For descendants of Benjamin Marcotte, Jr. and Philomene Lambert, there is a fairly well-documented lineage via
Philomene's great grandmother Anne Landry. This line traces back to the Melancon, Mius d'Entremont and Coligny lines
which have many different branches to nobility, including William the Conqueror and Charlemagne. Very few French
Canadian lineages to either nobility or Native Americans are accepted by disciplined genealogists without considerable
dispute.The Melancon/Mius d'Entremont line is no exception. There exists compelling evidence both for and against this lineage, but most historians and foremost Acadian genealogists consider the lineage as very doubtful (see: Mius d'Entremont Sources).

A more solid (thus far) lineage is via Philiomene Lambert's mother Marie Luneau, a descendant of Claire de Crespon, via the the Sicard de Carufel family. I have added what primary source reference as I have been able to gather for this line on the appropriate pages, but the overall documentation, while supporting this lineage remains too thin to be able state that the line has been irrefutably proven.

For descendants of Antoine Marcotte I and Therese Germain, an alternate source of royal lineage may "possibily" exist via Therese's mother Marie-Angelique Biguet. Marie-Angelique was four generations downline from ancestor Marie-Anne d'Anglure, who married Samuel Dumont. The surname d'Anglure is sufficiently rare in the 1600s that Marie is believed to a descendant of the the Saladin-d'Anglure family which included several counts, barons and marquises, and which, for a time owned the title "Prince d'Ambise." No one has yet been able to produce a sound genealogical source to indicate whose daughter Marie-Anne was. Genealogist Denis Beauregard and others have previously presented what they felt like was the most likely lineage, but as with the Savoie lineage, no proof was ever discovered, and this lineage has now been discounted, by Beauregard and most other authorities as unlikely or disproved. There remains some discussion about a future project to trace Marie d'Anglure's actual line.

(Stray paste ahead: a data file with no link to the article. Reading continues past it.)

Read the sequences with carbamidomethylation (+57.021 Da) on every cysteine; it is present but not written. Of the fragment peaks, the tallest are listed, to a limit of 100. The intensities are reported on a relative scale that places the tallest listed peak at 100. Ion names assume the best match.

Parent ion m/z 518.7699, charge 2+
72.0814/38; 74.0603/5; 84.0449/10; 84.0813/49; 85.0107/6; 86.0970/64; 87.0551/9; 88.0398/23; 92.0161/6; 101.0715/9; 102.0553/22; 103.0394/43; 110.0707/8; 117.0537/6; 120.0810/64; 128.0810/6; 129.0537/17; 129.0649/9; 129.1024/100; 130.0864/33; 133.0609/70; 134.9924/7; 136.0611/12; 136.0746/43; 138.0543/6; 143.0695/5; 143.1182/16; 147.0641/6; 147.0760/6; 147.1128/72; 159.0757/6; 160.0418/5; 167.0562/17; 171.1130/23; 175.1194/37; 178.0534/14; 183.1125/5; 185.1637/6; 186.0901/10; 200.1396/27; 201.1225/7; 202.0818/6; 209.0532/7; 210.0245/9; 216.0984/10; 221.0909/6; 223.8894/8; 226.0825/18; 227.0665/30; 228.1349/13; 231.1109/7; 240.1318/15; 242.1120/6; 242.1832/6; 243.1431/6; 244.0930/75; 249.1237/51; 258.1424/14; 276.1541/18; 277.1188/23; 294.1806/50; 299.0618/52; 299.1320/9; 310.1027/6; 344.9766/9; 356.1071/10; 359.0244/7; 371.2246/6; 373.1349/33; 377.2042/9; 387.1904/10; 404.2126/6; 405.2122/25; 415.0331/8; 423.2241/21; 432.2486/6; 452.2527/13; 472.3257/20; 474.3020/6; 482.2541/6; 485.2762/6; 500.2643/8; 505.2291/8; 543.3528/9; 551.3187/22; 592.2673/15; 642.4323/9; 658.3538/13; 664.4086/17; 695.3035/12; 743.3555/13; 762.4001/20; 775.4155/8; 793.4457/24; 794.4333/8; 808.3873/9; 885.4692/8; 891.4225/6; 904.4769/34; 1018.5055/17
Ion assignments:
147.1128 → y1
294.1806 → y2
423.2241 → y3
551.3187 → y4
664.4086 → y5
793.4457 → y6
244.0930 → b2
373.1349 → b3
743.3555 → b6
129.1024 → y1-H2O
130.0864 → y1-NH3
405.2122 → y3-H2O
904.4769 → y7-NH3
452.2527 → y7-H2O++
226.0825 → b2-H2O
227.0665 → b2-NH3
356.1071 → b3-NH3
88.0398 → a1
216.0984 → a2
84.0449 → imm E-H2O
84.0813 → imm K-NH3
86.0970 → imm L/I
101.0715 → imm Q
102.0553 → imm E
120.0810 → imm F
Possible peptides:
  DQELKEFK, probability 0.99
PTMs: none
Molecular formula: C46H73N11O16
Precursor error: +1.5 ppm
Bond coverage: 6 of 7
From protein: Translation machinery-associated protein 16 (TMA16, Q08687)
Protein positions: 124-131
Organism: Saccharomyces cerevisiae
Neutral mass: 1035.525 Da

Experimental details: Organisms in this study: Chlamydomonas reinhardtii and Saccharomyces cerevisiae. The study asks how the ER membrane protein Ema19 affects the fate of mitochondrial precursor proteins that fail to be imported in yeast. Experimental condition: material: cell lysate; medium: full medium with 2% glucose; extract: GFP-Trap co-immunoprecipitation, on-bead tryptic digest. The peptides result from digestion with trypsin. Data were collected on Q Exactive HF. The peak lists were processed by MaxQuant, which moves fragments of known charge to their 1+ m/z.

Virtually every lineage to nobility that I have seen for anyone of French-Canadian pioneer descent (with the exceptions of Catherine de Baillon and Anne Couvent) has come under intense attack by other researchers who, in the absence of
irrefutable proof, ridicule the likelihood of such lineages. The same goes for most of indian ancestry lineages of some of the
early French-Canadian and Acadian pioneers. Perhaps, with time and decreased cost, DNA testing will irrefutably resolve
some such disputes - one way or another. In the meanwhile, it is my personal opinion that the total discounting of family
folklore offers less chance of getting to the bottom of such research, than does tagging such lineages with a caveat
(which is what I havetried in all such "disputed" lineages to do). The bottom line is that it doesn't really matter. It's fun
to attempt such lineages. Enjoy, but take them for whatever they are worth to you.